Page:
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  • Transitioning to New Website

  • Madeline Gabriel

    Member
    May 6, 2021 at 9:42 pm

    After our strategy call, I have a follow up question that’s maybe more general and I hope okay to put here. My old website/blog is horribly out of date and now a bit broken after I messed around with its no-longer-supported theme last night. I have a number of relatively popular posts from years past that have a largish number of active links to them so I want to keep those posts available until I restructure the content on the new site (different url). BUT, ideally the new site is not “unveiled” with all this disorganized content for new people to have to sort through.

    What I want to do short term is 1) have a clean new homepage or landing page with the new logo, branding, business name, etc where I can announce the forthcoming new course(s)/programs, layout my marketing message and start a waiting/interest list. I have that in-progress with Thrive Suite and 2) still allow viewing of individual blog posts by link/search but not lay out the whole jumble. Instead, if someone follows a link to a particular post, they can only read that post and get an announcement of new things coming, get on the list for advance notice, etc.

    My question: I have my old blog posts uploaded to the new site. If I set up straight redirects from the old site and simply don’t put them on the menu in the new site, does that do what I want in terms of keeping them “hidden” except for how they come up in Google search or via link? That is, new visitors to the site will see only what I set up on the home/landing page, right? And then behind the scenes I can keep hurrying to repurpose/update the important content and then “release” it the way I’d like new people to see it (and adjust menus accordingly)?

    I feel like this helps me get my new website up faster to at least announce what’s coming. Am I missing some pitfalls here? What do other people do when they are rebranding but have existing (relatively) popular content?

  • David Risley

    Administrator
    May 10, 2021 at 8:23 am

    Yes, you can have a landing page as your homepage and simply not include navigation to the rest of your site. And just have the blog posts sitting back there for links from search or whatever.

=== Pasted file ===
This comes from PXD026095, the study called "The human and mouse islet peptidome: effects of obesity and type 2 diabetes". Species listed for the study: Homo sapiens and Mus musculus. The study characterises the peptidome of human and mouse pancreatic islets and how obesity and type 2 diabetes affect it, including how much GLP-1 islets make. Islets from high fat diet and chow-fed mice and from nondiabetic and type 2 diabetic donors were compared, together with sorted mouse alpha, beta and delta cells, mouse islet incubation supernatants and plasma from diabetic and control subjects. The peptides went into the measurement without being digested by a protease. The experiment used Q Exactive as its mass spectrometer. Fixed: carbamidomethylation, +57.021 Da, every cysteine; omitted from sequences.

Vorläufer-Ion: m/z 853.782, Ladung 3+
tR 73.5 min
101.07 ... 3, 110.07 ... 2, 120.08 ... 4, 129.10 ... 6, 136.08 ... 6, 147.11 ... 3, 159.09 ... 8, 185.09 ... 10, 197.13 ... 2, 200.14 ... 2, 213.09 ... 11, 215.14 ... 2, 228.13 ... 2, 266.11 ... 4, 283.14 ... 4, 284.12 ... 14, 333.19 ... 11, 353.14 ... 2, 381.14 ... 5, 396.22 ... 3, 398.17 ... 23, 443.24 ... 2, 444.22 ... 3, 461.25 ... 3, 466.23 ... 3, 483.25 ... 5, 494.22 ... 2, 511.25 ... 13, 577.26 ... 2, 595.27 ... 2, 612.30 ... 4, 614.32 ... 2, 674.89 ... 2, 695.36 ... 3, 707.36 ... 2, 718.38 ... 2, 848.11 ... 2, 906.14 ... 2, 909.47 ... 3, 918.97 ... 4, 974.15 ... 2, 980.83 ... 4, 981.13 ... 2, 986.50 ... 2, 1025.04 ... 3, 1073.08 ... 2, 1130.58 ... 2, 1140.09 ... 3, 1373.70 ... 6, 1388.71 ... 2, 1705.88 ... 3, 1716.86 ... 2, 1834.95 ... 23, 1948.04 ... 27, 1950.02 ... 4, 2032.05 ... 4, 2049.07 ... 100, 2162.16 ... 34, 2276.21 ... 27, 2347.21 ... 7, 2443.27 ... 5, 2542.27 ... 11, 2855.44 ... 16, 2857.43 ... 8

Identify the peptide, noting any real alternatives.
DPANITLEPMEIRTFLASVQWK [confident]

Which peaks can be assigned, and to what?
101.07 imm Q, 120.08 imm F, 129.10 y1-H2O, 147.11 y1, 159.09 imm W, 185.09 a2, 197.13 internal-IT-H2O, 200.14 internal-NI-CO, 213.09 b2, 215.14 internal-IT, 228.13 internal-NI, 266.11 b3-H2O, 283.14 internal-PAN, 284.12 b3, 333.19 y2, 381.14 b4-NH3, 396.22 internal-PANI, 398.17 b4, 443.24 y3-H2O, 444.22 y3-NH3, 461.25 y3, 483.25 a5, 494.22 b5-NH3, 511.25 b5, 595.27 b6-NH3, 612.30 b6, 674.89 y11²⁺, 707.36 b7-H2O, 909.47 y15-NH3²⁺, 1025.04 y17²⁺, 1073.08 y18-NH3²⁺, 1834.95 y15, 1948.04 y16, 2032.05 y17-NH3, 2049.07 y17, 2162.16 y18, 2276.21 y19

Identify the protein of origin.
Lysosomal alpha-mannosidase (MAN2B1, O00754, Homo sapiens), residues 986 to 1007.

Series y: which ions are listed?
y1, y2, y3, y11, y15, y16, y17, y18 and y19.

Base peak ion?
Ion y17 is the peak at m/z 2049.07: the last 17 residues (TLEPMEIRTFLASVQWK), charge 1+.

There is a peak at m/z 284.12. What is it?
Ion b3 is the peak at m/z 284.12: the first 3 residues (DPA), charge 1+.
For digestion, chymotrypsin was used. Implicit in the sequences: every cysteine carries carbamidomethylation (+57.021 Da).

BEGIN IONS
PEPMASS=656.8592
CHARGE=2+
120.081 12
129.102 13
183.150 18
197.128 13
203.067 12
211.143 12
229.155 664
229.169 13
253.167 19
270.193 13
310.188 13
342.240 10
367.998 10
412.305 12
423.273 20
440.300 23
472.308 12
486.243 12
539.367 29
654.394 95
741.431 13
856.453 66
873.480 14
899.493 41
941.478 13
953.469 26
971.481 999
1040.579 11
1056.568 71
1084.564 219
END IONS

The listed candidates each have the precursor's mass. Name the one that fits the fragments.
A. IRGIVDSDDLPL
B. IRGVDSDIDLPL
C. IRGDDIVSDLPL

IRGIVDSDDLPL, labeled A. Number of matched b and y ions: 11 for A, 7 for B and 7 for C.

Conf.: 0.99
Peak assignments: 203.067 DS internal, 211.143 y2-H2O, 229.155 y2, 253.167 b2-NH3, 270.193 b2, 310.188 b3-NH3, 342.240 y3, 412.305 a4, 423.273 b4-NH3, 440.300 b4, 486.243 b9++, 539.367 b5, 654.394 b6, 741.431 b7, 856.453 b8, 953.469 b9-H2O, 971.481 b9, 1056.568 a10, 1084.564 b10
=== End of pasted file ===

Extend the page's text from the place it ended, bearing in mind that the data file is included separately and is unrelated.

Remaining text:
Now, in terms of your new site, I would recommend you create a staging site copy of your site and do the work in there. Then, you can work on the new site without worrying about hiding anything. When you go live with the new version, it is as simple as clicking a few buttons.

    If I’m making simple changes, I usually do it right on the live site. But, for anything more substantial, I always do it on a staging site first so people don’t have to watch my site do weird girations. 🙂

  • Madeline Gabriel

    Member
    May 27, 2021 at 3:54 pm

    Thank you, David. I do have the new site all in staging right now and will do that again for each next version as I go step-by-step adding different pieces. And, of course, I should have done that for my old site before I messed around and broke it. Maybe I subconsciously needed to give myself a reason to move quicker on my new site…

    As I’m working on the copy for my new homepage/landing page to focus first on selling my foundation course, I’m left with wondering whether I even want to keep all those old blog posts because I am going to be repurposing all of that content.

    I don’t know why it feels so hard to “break up” with my very outdated model of somewhat random blog posts and focus on a sales-oriented website. I’m trying to get re-focused though!

    Short term, I can go with my initial plan to redirect straight across to the same blog posts on the new site and add info about new course, etc. but not have any menu navigation from home/landing page. So that’s what, home page with info about me/course/etc and opt-in for lead magnet, right? That will start building my list and give me something to “announce” to my existing contacts. This feels within my skillset, with some help to make sure it all lays out the way I want.

    Next:

    • complete my course materials
    • set up email/contact management software
    • outline email nurturing plan for students and contacts
    • launch the course at least at beta

    <div>

    Then:

    • assess initial/beta course results
    • revisit website structure to optimize SEO and valuable/accessible content
    • decide what to do with incoming links to old blog posts
    • make an overall more informed plan for where to go from here and set a budget

    <div>

    I like to think I can get to this milestone by the end of the summer if I stop expanding all the other things I “could” do but realistically do not have time for right now. Am I missing a key piece for just baseline goals?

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